Does everyone remember Cingular? If you were looking to buy a cell phone in the early aughties, you probably shopped with them. They were one of the first nearly-national cell phone companies. Back then, there were dozens of local providers, but very few that reached across a large area of the country.
There was Cingular and there was AT&T Wireless.
Cingular was the name given in 2000 to a joint venture between two former AT&T companies. SBC Communications was the parent company of Pacific Bell, serving the West Coast. BellSouth served Florida and adjoining states. When they decided to join forces to serve a large number of national customers, it was big news.
Cingular was so named because back then it was important to have a name that was “dot-commable.” Without modern search engines (remember Google was barely 2 years old then) you needed a name that was easy to remember. But, it couldn’t be so common that you couldn’t trademark it. Cingular, a deliberate misspelling of “singular” that also looked a bit like “ring” and “cellular,” was the choice to replace “Pacific Bell Wireless” and “BellSouth Mobility,” neither of which were terribly “dot-commable” names.
Cingular’s big competitors at the time were AirTouch (later Verizon) and AT&T Wireless. Both were excellent companies and I’ll admit I used both of them.
When Cingular launched, it was this huge pastiche of millennium-style marketing. You had the lower-case treatment of “cingular,” the vaguely person-looking logo, and a ton of what passed for CGI back then. You also had vague and confusing image advertising. Folks, it was all there. Take a look at these two prime examples:
The top one is a special favorite of mine because it features Cingular’s take on the Nokia 3300 series, a phone I actually owned. It may have not been the fanciest but it had 7-day battery life and you could literally throw it out of a truck and it would still work. In fact I washed mine, took the covers off to let it dry, and it worked just great.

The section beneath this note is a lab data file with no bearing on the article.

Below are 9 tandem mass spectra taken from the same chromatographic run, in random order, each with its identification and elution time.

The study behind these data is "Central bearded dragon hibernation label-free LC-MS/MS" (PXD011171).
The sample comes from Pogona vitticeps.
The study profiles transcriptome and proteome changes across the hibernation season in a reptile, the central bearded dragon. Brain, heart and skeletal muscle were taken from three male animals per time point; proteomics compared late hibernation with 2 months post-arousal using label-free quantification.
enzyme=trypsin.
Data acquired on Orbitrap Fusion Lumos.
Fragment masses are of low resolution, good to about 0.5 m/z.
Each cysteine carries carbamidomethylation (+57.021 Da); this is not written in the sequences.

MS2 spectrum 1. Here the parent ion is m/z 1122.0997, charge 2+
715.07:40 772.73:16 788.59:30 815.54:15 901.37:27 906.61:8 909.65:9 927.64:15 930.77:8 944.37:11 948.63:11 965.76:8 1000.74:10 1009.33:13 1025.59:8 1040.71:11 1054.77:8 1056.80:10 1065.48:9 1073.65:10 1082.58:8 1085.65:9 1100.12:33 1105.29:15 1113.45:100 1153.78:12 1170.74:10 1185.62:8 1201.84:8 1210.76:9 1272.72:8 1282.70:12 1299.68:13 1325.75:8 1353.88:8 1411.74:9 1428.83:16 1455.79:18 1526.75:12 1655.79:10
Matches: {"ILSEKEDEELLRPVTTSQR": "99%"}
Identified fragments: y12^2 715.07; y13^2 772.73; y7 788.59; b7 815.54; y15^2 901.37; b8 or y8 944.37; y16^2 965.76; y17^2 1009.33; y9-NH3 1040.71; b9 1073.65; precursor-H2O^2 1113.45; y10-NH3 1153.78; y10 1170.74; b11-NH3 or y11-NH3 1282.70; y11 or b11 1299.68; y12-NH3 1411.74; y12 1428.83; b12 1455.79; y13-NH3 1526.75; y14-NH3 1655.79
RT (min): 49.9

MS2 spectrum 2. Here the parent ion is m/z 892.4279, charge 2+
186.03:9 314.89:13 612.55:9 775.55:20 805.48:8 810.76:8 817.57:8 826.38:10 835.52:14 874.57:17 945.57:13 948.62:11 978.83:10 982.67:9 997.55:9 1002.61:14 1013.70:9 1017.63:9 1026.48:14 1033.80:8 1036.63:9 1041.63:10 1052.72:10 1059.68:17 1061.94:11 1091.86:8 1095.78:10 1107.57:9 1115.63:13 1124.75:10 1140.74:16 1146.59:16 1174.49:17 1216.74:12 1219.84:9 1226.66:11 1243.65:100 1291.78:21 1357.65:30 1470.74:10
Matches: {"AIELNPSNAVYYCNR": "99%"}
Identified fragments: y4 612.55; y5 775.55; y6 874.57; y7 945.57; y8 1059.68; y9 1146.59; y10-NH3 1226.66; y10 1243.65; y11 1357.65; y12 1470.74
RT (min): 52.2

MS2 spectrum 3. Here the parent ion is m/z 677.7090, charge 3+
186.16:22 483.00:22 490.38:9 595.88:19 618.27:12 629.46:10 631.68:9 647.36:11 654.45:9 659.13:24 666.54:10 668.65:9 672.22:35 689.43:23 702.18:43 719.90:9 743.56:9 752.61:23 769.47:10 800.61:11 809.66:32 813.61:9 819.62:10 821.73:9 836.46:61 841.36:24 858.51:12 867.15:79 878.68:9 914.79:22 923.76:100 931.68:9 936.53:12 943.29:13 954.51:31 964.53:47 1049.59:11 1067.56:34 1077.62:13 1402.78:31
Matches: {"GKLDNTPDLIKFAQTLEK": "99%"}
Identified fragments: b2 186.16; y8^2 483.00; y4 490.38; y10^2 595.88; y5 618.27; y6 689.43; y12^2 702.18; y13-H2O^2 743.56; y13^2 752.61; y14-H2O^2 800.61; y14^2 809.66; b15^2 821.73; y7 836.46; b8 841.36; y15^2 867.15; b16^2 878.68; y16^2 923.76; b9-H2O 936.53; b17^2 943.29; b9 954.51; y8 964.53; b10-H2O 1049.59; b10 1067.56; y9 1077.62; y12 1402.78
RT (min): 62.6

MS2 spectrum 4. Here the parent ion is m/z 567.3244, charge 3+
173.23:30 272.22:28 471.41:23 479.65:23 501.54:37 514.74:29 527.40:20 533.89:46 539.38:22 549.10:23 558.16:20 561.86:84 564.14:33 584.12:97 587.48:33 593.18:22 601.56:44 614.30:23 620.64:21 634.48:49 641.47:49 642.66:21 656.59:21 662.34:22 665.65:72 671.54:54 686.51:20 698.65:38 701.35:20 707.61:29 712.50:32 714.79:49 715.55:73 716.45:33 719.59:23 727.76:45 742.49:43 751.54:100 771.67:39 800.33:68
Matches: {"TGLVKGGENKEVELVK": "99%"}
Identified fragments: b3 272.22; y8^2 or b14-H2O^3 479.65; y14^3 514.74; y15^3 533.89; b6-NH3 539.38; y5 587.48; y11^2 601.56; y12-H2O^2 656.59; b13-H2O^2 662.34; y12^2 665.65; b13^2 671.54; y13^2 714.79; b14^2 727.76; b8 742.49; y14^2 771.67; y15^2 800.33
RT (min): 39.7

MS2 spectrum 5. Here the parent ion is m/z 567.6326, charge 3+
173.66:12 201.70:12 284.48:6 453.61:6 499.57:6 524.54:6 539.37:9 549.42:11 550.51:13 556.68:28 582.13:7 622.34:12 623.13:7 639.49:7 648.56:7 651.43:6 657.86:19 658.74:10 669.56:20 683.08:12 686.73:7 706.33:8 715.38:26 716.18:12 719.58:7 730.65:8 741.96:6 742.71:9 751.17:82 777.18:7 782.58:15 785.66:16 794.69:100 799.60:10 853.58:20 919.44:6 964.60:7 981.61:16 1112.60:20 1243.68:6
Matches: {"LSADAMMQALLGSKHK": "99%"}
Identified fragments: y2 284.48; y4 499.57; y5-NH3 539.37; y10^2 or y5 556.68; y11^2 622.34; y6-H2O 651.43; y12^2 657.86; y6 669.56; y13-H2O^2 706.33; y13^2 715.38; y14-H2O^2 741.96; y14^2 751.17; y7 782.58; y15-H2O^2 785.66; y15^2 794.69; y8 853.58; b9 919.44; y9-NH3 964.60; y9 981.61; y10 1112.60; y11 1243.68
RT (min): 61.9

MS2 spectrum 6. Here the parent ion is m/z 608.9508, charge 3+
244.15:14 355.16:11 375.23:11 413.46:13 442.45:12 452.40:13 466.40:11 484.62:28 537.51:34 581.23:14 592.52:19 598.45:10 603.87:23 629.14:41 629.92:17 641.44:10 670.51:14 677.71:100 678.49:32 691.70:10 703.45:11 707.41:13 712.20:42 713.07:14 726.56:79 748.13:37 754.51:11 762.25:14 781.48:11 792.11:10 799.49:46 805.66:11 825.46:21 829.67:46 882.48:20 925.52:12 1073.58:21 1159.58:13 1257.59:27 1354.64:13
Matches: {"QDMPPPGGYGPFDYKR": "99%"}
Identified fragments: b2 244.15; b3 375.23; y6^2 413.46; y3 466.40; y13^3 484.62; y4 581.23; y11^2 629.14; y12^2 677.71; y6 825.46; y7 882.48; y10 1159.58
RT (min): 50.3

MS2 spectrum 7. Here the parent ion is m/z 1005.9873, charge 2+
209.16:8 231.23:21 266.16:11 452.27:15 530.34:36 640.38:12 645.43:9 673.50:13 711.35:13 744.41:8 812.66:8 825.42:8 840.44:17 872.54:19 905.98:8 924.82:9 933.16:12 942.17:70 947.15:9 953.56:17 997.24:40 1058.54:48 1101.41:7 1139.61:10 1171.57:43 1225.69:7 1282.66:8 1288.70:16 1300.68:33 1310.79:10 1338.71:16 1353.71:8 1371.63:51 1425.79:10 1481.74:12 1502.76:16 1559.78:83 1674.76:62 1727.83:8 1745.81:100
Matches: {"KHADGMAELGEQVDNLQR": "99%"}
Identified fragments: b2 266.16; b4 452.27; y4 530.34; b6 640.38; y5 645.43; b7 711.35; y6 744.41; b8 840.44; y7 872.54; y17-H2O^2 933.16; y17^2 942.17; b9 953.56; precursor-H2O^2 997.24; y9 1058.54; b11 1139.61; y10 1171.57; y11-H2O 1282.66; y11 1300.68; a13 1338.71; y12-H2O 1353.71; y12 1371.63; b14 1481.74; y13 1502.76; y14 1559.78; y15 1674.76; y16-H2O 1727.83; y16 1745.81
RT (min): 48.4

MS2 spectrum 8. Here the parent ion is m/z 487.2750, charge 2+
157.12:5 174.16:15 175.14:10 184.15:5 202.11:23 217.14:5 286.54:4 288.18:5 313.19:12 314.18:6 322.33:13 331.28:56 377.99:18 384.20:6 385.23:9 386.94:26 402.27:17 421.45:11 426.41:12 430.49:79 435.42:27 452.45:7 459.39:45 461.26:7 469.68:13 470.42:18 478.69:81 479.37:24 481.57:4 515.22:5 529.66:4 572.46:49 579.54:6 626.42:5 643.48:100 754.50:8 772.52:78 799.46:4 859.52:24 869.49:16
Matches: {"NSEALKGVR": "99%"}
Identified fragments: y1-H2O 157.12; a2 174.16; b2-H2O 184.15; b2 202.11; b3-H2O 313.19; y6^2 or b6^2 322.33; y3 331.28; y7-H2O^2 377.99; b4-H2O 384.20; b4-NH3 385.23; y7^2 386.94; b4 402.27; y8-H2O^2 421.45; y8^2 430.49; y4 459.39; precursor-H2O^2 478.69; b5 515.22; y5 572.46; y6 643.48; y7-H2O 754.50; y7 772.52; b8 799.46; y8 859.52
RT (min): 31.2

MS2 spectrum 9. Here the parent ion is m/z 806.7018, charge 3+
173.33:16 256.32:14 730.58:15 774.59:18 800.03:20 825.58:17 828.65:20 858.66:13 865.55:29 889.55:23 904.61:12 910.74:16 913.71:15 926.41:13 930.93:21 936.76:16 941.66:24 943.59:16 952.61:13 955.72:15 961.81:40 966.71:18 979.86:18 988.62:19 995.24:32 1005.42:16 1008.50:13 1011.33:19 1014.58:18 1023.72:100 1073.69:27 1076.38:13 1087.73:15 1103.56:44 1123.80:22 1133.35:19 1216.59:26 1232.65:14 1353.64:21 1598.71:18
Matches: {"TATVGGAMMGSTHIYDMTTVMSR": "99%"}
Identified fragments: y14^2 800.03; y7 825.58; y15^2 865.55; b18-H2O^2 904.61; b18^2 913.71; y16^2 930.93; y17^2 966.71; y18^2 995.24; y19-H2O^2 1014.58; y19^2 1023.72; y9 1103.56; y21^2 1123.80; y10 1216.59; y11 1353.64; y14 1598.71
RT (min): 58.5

You can find a ton of other old Cingular commercials here. They are all as Y2K-tastic as you remember.
But all things must end.
The beginning of Cingular’s rise held the roots of its fall. SBC Communications, once a lowly local phone company, continued to rise and dominate not only the 2000s but the 2010s. The company bought AT&T Wireless in 2004, bought BellSouth in 2005, and eventually rebranded itself as AT&T after purchasing some other smaller AT&T assets. By 2007 the Cingular name was all but forgotten, as was SBC. AT&T continued to rise, as we all know buying DIRECTV in 2015 and Time Warner just recently.
But nothing, no matter what they do, will quite match the oddly quirky quality of these long-lost commercials. They come from a moment in time when no one quite knew what to do with a cell phone, why they needed one, or anything about them other than it was cool to call people when you weren’t at home.